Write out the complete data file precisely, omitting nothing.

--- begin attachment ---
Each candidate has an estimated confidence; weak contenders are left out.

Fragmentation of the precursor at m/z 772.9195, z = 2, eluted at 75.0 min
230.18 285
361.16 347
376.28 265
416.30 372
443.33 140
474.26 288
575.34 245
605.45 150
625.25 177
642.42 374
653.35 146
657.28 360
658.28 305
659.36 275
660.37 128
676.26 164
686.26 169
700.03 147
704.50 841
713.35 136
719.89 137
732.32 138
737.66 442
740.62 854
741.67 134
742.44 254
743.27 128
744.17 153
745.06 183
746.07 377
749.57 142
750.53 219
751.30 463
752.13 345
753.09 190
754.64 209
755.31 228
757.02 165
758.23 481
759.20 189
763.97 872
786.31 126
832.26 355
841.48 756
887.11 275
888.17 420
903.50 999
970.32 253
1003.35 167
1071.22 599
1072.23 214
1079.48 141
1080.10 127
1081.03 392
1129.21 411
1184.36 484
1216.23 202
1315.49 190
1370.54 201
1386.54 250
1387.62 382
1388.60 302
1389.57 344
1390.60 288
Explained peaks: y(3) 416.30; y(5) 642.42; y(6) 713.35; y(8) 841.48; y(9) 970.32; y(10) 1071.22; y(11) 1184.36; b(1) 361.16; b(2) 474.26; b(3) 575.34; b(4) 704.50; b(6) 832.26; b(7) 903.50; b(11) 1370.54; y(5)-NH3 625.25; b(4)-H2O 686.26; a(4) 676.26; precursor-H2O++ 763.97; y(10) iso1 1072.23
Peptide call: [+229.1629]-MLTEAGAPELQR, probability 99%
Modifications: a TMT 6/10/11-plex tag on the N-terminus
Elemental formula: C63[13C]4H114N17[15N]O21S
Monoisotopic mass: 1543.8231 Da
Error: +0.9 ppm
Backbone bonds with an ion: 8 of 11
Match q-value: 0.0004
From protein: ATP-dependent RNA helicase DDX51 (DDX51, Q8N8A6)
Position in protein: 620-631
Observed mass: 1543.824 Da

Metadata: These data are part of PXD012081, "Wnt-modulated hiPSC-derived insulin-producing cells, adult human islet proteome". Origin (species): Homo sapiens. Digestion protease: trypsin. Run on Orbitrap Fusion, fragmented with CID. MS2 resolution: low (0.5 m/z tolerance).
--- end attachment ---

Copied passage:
Each candidate has an estimated confidence; weak contenders are left out.

Fragmentation of the precursor at m/z 772.9195, z = 2, eluted at 75.0 min
230.18 285
361.16 347
376.28 265
416.30 372
443.33 140
474.26 288
575.34 245
605.45 150
625.25 177
642.42 374
653.35 146
657.28 360
658.28 305
659.36 275
660.37 128
676.26 164
686.26 169
700.03 147
704.50 841
713.35 136
719.89 137
732.32 138
737.66 442
740.62 854
741.67 134
742.44 254
743.27 128
744.17 153
745.06 183
746.07 377
749.57 142
750.53 219
751.30 463
752.13 345
753.09 190
754.64 209
755.31 228
757.02 165
758.23 481
759.20 189
763.97 872
786.31 126
832.26 355
841.48 756
887.11 275
888.17 420
903.50 999
970.32 253
1003.35 167
1071.22 599
1072.23 214
1079.48 141
1080.10 127
1081.03 392
1129.21 411
1184.36 484
1216.23 202
1315.49 190
1370.54 201
1386.54 250
1387.62 382
1388.60 302
1389.57 344
1390.60 288
Explained peaks: y(3) 416.30; y(5) 642.42; y(6) 713.35; y(8) 841.48; y(9) 970.32; y(10) 1071.22; y(11) 1184.36; b(1) 361.16; b(2) 474.26; b(3) 575.34; b(4) 704.50; b(6) 832.26; b(7) 903.50; b(11) 1370.54; y(5)-NH3 625.25; b(4)-H2O 686.26; a(4) 676.26; precursor-H2O++ 763.97; y(10) iso1 1072.23
Peptide call: [+229.1629]-MLTEAGAPELQR, probability 99%
Modifications: a TMT 6/10/11-plex tag on the N-terminus
Elemental formula: C63[13C]4H114N17[15N]O21S
Monoisotopic mass: 1543.8231 Da
Error: +0.9 ppm
Backbone bonds with an ion: 8 of 11
Match q-value: 0.0004
From protein: ATP-dependent RNA helicase DDX51 (DDX51, Q8N8A6)
Position in protein: 620-631
Observed mass: 1543.824 Da

Metadata: These data are part of PXD012081, "Wnt-modulated hiPSC-derived insulin-producing cells, adult human islet proteome". Origin (species): Homo sapiens. Digestion protease: trypsin. Run on Orbitrap Fusion, fragmented with CID. MS2 resolution: low (0.5 m/z tolerance).